Bless you Capcom. January is usually dryer than a terrible advert for Savannah (like, any of them really), a month where most developers catch their breath and anyone looking for something new on the horizon has to wait until February before the ball really gets rolling on the year to come. But Capcom has had a habit of over the last couple of years of releasing a top-tier title in that month.
Last year saw a remaster of Resident Evil Zero, 2015 had another remaster of the original Resident Evil and I think I’m starting to notice a pattern here. Because the latest chapter in the core Resident Evil series is a mere day away. It’s a huge departure from the last game, 2012’s Resident Evil 6. That was a clunky mess with a story that split the narrative and the quality, a game that made the series feel about as lifeless as the cannon fodder that players were used to mowing down.
But Resident Evil 7 feels like a back to roots refresh for the series. A more focused approach that reminds players of the horror that Resident Evil is capable of as they find themselves stuck in a house with a family that makes the Hardestys in Texas look tame by comparison. “With Resident Evil 6 I think we’d reached the limit on how far we could go in expanding the scale of a blockbuster style, globetrotting story line with multiple characters and intersecting campaign threads and so forth. We just wanted to stop and take stock of what Resident Evil really meant,” producer Masachika Kawata said to VG247.
Y’know, you can call it a return to roots, but return makes it sound like we’re just looking backward, but we also want to look forward to the future of the series and take this chance to turn the spotlight on a more focused, more intimate scenario.
It’s still taking place within the Resident Evil world, but it’s kind of a more novel, interesting way of looking at the Resident Evil universe, a different perspective. We also just wanted a chance to take the latest technology available to make a really interesting, modern horror game that made sense for modern gamers and where the market is right now. I think, looking at the finished game now, I’m pretty confident we’ve been able to achieve our goals.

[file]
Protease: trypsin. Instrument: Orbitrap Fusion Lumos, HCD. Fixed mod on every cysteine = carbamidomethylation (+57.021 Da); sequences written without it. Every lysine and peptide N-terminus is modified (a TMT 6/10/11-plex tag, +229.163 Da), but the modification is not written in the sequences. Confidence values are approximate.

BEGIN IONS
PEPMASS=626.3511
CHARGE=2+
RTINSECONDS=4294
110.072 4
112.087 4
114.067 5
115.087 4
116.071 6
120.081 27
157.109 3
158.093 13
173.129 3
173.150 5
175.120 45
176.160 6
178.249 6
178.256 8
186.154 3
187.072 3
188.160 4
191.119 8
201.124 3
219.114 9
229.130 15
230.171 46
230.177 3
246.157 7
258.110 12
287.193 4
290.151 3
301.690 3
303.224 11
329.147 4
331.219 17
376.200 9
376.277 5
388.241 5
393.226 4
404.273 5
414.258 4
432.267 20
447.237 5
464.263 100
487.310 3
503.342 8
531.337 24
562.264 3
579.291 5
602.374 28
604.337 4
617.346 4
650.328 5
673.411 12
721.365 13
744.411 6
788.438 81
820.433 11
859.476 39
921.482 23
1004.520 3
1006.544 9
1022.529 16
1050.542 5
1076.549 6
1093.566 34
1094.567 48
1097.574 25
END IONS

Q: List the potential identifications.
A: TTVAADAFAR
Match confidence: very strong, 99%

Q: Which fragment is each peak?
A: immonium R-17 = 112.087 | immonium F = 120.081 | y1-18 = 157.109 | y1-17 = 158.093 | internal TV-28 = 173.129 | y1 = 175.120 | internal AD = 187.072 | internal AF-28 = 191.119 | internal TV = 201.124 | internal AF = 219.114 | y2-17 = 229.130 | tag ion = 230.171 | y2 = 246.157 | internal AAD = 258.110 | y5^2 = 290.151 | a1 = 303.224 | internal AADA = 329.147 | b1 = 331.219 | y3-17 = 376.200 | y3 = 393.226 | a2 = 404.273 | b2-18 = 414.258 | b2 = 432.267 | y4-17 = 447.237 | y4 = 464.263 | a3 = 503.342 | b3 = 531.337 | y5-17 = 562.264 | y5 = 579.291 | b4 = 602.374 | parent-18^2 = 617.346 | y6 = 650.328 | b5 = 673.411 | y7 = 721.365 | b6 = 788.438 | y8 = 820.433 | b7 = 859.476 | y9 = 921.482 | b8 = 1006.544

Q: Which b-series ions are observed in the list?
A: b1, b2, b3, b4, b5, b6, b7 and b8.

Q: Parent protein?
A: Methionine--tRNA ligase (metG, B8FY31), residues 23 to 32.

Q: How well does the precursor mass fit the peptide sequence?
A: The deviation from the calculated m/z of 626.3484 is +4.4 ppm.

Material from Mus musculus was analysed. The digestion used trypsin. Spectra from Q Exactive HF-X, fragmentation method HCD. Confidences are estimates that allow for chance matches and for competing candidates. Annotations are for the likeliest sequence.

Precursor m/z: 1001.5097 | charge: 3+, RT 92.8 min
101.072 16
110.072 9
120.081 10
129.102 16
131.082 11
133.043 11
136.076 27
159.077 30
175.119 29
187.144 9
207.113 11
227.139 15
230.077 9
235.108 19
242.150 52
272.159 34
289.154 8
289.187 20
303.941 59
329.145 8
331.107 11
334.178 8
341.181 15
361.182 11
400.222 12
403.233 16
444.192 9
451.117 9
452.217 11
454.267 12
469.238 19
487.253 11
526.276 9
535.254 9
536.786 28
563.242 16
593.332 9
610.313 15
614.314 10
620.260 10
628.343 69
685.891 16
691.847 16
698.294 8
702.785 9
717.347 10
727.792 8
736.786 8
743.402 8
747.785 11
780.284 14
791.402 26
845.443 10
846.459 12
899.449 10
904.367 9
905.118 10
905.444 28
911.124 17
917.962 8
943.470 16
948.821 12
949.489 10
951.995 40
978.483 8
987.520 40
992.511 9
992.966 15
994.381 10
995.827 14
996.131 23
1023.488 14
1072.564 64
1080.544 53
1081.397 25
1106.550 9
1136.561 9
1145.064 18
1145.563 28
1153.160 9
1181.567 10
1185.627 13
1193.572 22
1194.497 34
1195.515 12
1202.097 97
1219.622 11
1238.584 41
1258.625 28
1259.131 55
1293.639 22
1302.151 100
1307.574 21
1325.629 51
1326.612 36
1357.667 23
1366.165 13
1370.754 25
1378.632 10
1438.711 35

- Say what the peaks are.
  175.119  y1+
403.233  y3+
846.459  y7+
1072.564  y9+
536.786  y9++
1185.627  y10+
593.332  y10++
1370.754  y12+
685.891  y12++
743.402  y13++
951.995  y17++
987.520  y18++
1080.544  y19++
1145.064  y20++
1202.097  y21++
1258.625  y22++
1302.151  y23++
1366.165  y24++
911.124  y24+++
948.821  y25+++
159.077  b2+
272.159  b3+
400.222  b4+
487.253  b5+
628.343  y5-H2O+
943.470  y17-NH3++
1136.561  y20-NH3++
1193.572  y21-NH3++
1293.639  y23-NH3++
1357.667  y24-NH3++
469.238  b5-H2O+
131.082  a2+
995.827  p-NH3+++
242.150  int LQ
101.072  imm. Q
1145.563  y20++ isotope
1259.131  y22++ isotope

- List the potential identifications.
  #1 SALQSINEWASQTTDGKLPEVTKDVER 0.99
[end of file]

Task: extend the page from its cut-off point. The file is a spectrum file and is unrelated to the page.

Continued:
One other big departure here? That Resident Evil 7 is a game with a singular focus on the story that it wants to tell. It may be more of an experience than previous entries with their added arcade modes and other ideas cobbled on, but that’s a result of a development process with a purpose. “Well, our boss was telling us… why should we make something that everyone else is making, y’know? We’ve got a great chance here with this horror franchise to make it a really focused experience in single player,” director Koshi Nakanishi explained.
It doesn’t need all these other things for that experience to succeed – especially because it is traditional horror.
I wouldn’t say that at the very start of development we didn’t consider… Like, ‘are we sure this is something people want nowadays given the trends that were developing in the previous console generation?’ But I think ultimately there’s definitely, absolutely a market for a game that just does one thing really well rather than trying to be a jack of all trades.
And there’s not a single chance in hell of me laying hands on this game, because I am a massive coward in this or any of the other 52 realities in the multiverse. For those of you who are made up of sterner stuff, Resident Evil 7 drops tomorrow on PC, PS4 and Xbox One.